Scholar Transport: Eastern Cape violated constitutional rights of learners

The South African Human Rights Commission (SAHRC) has found that the Eastern Cape Departments of Education and Transport have violated the constitutional right to basic education by failing to provide learners with transport to and from school.

The report was compiled following the DA’s complaint last year. Click here:  Lindiwe Mazibuko  We visited the Zweledinga Senior Secondary School in Queenstown and walked over 12 km with learners, who do not have access to scholar transport. Some children in the Eastern Cape have to walk in excess of 25 km a day just to access education. This is often done in harsh conditions, placing our children in danger, and exhausting them before they even an opportunity to learn.

The DA will now request that this report be tabled in the Eastern Cape Provincial Legislature in order to ensure the recommendations made by the SAHRC are enforced immediately.  My colleague, the DA Shadow Minister of Basic Education, Annette Lovemore MP, will also have the report brought before the Portfolio Committee on Basic Education, so that the national policy can be improved.

The SAHRC found, following visits to several schools in the Eastern Cape, including Lovemore Park farm Primary School in Port Elizabeth, and Ntabankulu, Dalibaso, Luthubeli and Upper Mpako secondary schools in Mqanduli:

  • That the failure by the Department of Education and the Department of Transport to provide transport to and from school violated learners’ right to education as enshrined in Section 29 of the Constitution; and
  • That the Departments’ failure to provide subsidised transport amounts to an infringement of its duty to consider the best interest of the learner as per section 28 of the Constitution.

The Commission further recommended that:

  • Departments should review their memorandum of agreement regarding the provision of scholar transport to ensure that it’s consistent and does not prevent learners from going to school, thus violating their right to education;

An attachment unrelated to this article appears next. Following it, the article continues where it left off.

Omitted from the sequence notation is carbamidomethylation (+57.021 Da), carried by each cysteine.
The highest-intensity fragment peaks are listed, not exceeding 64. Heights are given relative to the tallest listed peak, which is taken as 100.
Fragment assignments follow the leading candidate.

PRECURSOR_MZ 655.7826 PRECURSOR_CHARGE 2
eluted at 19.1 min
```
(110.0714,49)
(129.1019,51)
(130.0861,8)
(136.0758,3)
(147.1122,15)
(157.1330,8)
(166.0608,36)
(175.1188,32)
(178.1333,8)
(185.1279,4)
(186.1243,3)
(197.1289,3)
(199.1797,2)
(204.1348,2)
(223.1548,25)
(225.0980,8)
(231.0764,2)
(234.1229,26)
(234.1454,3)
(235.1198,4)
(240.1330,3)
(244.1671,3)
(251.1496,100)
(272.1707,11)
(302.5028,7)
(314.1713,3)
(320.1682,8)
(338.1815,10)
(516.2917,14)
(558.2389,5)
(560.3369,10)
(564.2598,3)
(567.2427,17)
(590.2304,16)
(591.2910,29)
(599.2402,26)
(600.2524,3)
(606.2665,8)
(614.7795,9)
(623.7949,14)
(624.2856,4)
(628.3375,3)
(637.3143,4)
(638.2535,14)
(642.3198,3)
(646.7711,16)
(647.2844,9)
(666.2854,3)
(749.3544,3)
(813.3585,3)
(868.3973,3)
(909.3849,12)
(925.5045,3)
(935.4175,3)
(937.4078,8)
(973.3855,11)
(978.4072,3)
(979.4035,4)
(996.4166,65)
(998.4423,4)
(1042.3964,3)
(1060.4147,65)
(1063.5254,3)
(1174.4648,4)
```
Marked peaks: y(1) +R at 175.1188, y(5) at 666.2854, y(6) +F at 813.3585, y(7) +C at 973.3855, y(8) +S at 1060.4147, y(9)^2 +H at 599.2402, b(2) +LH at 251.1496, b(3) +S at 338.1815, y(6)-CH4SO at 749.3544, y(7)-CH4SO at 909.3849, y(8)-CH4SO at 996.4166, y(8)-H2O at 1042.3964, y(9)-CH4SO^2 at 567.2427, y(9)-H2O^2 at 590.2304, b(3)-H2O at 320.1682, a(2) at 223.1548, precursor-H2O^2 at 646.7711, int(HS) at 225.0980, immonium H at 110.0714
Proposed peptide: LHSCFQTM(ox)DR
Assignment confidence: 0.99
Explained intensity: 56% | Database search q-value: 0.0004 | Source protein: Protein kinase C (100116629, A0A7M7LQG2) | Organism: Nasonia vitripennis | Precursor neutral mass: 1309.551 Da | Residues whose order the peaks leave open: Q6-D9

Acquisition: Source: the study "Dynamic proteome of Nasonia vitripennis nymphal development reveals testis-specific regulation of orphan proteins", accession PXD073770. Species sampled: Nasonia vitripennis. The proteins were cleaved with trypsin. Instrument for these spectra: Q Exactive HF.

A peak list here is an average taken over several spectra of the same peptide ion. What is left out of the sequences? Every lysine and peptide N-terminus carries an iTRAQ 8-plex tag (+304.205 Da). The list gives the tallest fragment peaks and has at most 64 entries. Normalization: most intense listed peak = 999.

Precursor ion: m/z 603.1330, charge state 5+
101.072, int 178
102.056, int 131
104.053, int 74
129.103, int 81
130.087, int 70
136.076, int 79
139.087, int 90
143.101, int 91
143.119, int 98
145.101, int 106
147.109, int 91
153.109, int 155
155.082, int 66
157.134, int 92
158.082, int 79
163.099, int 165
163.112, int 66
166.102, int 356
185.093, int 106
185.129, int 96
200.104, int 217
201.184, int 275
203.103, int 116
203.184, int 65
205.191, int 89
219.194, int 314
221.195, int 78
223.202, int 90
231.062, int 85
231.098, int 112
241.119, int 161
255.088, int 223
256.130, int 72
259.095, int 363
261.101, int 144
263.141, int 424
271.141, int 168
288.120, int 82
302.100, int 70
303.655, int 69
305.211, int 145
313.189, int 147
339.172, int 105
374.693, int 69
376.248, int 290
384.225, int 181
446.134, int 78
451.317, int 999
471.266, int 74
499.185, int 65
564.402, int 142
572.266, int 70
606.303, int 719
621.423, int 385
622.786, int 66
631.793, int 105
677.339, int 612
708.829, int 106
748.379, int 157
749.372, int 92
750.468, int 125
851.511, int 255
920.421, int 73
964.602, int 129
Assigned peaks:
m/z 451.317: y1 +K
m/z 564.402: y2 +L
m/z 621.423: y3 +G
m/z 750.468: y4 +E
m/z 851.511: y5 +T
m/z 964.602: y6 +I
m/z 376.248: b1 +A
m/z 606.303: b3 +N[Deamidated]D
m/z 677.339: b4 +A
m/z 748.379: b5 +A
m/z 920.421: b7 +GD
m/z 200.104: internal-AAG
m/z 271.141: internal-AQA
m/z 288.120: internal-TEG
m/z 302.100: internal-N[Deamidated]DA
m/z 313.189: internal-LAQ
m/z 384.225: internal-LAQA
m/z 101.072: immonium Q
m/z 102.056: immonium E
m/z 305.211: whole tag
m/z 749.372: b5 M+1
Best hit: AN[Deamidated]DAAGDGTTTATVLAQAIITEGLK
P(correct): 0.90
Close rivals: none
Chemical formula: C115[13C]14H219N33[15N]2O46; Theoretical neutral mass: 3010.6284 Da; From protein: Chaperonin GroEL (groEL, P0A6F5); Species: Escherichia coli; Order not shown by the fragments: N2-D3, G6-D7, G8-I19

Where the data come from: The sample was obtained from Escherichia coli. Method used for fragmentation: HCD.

• Departments must provide the commission with monthly written reports on the progress made towards the delivery of transport to the learners of the schools as listed in the report. This must include:
  1. Number of learners requiring transportation per school as at date of the first report and the extent to which figure fluctuates throughout the reporting period;
  2. Number of learners that have been provided with transport since the last report and the extent to which this figure fluctuates throughout the reporting period;
  3. Time bound plans, including immediate and temporary plans, to address the affected transportation challenges of the affected learners; and
  4. The principals of the six schools are directed to take proactive steps in establishing from learners who are registered at their respective schools whether the basis of their nonattendance is due to the lack of transportation and provide the Commission with reports on a consecutive 30th day of the month of each school term.

In the DA-led Western Cape,the Western Cape Education Department (WCED) makes provision for transporting learners who live 5 km or more from their nearest appropriate ordinary public school. This is in accordance with the National Policy. Learners who have no access to public transport in rural and outlying areas are prioritised.

We now trust that the Eastern Cape Education Department will treat this matter with the seriousness it deserves.

The DA will closely monitor the enforcement of these recommendations and will continue to do everything possible to ensure that every child has access to basic education – so that they can pursue a life they value and develop to their full potential.